Another fight is brewing over the undocumented immigrant driver’s license law

Lawmakers say the rules undermine the intentions of the law.

This sign of a mock up of a license plate was seen outside the Massachusetts State House in June. David L Ryan/Globe Staff

The Massachusetts law allowing undocumented immigrants to obtain driver’s licenses has entered into yet another legal fray.

WBUR reported Monday that lawmakers who created and passed the law voiced strong objections to the RMV’s proposed implementation rules during a hearing Friday.

Their first objection, WBUR reported, is to the RMV’s proposed requirement that people without a social security number, which is normally required to obtain a license, submit a letter attesting that they do not have a social security number. Due to the way the RMV’s rule is constructed, only undocumented immigrants would be applying this way.

Lawmakers argued the rule is problematic because it would create a permanent record showing who is undocumented — something they have been actively avoiding requiring as part of the law, WBUR reported.


State Sen. Brendan Crighton said this could allow federal immigration officials to get information on undocumented immigrants through the RMV, which has happened in other states, WBUR reported.

The legislators’ second objection is to the RMV’s proposal that those unable to show legal residency provide “at least two documents” proving their identity, such as a foreign passport, driver’s license, or marriage license, WBUR reported.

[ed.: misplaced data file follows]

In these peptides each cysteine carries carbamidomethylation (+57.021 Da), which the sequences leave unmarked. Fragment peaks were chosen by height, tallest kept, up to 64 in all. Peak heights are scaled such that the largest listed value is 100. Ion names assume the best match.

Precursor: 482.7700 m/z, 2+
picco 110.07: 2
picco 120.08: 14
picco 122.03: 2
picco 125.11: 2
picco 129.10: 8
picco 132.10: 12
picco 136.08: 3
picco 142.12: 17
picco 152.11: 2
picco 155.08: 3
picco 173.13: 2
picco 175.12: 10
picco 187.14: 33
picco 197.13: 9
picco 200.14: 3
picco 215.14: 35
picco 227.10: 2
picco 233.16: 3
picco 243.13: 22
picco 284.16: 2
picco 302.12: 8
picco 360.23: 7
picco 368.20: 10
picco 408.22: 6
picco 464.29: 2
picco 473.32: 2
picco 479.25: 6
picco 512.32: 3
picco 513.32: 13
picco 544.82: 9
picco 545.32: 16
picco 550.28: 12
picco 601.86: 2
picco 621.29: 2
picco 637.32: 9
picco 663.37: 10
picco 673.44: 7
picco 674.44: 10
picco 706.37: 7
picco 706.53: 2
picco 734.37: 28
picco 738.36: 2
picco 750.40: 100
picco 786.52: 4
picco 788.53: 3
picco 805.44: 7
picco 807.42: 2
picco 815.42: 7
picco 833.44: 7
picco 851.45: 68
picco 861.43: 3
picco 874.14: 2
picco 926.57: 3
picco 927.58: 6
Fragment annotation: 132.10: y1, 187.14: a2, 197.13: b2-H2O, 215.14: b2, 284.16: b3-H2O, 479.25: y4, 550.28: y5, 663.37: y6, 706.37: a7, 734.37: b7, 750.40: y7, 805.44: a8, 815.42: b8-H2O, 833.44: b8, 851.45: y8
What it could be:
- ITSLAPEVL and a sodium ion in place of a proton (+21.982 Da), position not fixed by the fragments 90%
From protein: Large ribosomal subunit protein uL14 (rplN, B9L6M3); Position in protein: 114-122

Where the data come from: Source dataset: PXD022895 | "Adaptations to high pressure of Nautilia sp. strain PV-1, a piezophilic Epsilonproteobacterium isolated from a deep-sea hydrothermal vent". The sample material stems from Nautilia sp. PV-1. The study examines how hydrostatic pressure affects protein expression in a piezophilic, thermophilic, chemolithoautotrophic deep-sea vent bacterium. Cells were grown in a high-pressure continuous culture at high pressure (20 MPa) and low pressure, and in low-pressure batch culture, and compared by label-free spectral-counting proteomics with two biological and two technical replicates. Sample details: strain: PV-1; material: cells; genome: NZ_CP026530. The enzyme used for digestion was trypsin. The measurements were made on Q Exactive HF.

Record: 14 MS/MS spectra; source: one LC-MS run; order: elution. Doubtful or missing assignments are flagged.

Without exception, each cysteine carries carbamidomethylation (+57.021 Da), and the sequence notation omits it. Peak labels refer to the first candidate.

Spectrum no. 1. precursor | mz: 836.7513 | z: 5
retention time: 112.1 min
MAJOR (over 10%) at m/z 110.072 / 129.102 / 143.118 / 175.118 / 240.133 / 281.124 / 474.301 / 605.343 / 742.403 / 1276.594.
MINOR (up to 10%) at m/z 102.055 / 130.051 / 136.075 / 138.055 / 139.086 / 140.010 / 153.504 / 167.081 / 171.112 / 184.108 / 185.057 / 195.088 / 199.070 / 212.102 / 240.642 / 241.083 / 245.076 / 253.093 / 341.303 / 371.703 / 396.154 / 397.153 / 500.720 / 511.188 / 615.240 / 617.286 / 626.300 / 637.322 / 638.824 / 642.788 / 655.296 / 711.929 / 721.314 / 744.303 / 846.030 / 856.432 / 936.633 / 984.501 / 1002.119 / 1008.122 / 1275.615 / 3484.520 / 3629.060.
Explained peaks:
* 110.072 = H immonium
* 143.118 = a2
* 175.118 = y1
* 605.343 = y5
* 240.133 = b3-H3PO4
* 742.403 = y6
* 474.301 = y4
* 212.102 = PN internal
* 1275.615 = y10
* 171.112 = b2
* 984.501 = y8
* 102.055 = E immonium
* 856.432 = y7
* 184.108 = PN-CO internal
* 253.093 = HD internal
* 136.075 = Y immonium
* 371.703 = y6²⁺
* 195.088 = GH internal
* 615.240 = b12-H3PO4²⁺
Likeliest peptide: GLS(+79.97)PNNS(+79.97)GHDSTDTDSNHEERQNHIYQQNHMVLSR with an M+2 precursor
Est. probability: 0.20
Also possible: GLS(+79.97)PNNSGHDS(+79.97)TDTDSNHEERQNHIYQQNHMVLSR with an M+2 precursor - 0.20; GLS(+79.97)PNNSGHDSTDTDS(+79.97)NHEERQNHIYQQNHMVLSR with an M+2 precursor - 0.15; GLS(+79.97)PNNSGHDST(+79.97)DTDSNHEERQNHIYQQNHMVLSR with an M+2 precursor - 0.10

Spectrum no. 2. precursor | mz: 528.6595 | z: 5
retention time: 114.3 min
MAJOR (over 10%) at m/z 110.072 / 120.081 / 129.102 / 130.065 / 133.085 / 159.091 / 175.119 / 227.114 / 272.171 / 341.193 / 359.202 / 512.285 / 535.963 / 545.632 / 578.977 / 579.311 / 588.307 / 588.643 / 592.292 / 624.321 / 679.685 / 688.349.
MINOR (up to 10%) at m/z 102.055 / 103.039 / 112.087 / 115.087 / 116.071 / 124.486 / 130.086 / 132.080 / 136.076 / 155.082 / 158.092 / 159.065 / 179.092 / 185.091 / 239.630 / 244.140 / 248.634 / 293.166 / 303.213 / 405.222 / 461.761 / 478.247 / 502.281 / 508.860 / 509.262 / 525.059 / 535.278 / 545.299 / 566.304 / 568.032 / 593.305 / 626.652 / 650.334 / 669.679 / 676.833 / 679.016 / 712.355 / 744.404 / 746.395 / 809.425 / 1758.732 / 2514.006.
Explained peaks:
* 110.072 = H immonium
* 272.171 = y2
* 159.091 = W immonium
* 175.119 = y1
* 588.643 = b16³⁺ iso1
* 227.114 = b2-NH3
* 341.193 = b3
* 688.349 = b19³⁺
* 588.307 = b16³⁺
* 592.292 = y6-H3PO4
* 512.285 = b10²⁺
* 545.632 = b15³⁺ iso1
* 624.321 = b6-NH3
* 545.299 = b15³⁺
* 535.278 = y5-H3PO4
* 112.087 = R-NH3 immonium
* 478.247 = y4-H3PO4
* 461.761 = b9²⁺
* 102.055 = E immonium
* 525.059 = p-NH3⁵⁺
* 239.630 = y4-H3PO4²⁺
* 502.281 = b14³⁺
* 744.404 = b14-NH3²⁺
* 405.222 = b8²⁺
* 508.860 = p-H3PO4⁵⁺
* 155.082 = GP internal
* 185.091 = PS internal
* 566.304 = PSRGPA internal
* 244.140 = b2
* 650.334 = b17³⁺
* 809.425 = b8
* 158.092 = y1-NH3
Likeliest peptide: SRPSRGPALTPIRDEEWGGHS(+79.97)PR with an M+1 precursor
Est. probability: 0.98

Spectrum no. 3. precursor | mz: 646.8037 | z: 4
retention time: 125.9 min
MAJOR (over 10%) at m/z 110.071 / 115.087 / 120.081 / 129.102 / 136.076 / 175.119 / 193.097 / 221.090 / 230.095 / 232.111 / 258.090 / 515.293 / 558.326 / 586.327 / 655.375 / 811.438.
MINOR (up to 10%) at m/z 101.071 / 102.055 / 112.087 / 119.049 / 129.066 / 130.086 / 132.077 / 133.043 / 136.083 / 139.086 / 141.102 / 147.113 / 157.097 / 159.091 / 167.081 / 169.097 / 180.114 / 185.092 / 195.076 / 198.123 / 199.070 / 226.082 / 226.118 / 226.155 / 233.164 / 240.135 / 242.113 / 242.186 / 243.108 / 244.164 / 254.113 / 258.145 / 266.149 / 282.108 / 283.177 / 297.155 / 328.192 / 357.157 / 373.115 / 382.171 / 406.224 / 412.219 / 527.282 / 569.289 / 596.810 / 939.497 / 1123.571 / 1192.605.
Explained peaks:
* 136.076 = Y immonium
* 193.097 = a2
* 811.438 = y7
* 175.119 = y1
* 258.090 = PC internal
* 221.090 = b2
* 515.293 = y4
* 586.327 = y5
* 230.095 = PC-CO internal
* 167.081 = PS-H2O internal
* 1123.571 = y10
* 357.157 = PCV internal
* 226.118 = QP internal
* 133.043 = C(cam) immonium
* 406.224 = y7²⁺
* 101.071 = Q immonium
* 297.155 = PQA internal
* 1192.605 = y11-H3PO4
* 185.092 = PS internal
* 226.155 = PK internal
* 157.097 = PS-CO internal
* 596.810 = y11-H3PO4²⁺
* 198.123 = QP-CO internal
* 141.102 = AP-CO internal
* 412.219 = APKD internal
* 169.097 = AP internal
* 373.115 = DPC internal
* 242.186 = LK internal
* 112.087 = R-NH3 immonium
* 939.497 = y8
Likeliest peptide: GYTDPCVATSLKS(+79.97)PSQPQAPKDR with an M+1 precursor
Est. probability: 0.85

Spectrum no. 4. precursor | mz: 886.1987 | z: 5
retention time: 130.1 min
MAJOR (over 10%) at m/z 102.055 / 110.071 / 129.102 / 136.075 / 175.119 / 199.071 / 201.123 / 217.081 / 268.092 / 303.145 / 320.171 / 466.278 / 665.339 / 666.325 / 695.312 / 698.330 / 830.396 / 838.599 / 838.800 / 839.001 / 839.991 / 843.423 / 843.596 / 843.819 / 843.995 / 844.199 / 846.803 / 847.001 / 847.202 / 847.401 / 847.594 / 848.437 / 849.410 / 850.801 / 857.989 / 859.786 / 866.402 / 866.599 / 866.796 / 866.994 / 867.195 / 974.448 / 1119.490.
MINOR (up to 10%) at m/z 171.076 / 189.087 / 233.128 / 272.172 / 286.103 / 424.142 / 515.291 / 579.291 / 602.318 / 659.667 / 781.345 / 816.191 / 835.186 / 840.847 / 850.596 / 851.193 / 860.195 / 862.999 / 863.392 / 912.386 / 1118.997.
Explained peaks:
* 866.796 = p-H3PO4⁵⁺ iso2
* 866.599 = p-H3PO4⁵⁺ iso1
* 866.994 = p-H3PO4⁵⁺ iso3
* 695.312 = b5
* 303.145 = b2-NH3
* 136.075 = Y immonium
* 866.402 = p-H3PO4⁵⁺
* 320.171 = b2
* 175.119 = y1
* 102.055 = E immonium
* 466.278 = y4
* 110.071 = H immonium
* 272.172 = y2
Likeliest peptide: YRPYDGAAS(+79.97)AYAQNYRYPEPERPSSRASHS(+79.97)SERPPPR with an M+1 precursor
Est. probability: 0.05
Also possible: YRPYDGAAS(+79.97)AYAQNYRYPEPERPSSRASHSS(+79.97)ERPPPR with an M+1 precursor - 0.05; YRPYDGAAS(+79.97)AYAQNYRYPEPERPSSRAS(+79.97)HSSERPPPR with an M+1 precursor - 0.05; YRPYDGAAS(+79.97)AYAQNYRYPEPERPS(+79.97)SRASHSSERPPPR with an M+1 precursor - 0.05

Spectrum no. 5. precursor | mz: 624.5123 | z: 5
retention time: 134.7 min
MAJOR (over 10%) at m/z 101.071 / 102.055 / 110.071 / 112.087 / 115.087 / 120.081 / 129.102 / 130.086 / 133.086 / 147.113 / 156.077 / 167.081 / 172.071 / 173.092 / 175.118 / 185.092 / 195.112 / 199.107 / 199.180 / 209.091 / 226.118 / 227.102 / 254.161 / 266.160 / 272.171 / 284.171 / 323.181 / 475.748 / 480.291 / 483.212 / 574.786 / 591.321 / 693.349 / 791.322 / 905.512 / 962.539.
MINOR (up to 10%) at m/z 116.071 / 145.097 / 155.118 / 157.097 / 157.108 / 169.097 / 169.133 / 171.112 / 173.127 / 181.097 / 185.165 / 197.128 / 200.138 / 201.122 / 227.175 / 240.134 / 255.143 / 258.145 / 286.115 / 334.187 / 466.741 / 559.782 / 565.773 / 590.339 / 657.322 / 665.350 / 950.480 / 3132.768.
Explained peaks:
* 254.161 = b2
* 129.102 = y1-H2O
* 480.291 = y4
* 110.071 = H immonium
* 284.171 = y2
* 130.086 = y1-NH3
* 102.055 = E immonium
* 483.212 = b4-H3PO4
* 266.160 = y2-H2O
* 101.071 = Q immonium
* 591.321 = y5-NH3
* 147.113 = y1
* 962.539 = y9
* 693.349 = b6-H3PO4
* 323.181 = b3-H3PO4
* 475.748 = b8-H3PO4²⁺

State Rep. Tricia Farley-Bouvier said the words “at least two” would allow RMV employees to demand as many documents from applicants as they like, WBUR reported.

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In all of the other 16 states with similar laws, the exact number of necessary documents is specified so that there is no ambiguity.

While the lawmakers are requesting such changes, a MassDOT spokeswoman told WBUR the department will consider the feedback “carefully and thoroughly” before submitting their finalized rules.

The Work and Family Mobility Act is intended to boost public safety by allowing undocumented immigrants to learn to drive safely without risking deportation. It allows them to obtain Massachusetts driver’s permits and licenses, but not federal REAL IDs which will eventually be necessary for domestic air travel.

The controversial law, which was passed by the Legislature earlier this year, has survived several challenges.


A month ago, the law survived an attempt at repeal through a ballot question, with 53.6% of voters opting to keep it on the books. Before that, Gov. Charlie Baker vetoed the law, but was overridden by a supermajority in the Legislature.

The law is set to go into effect July 1.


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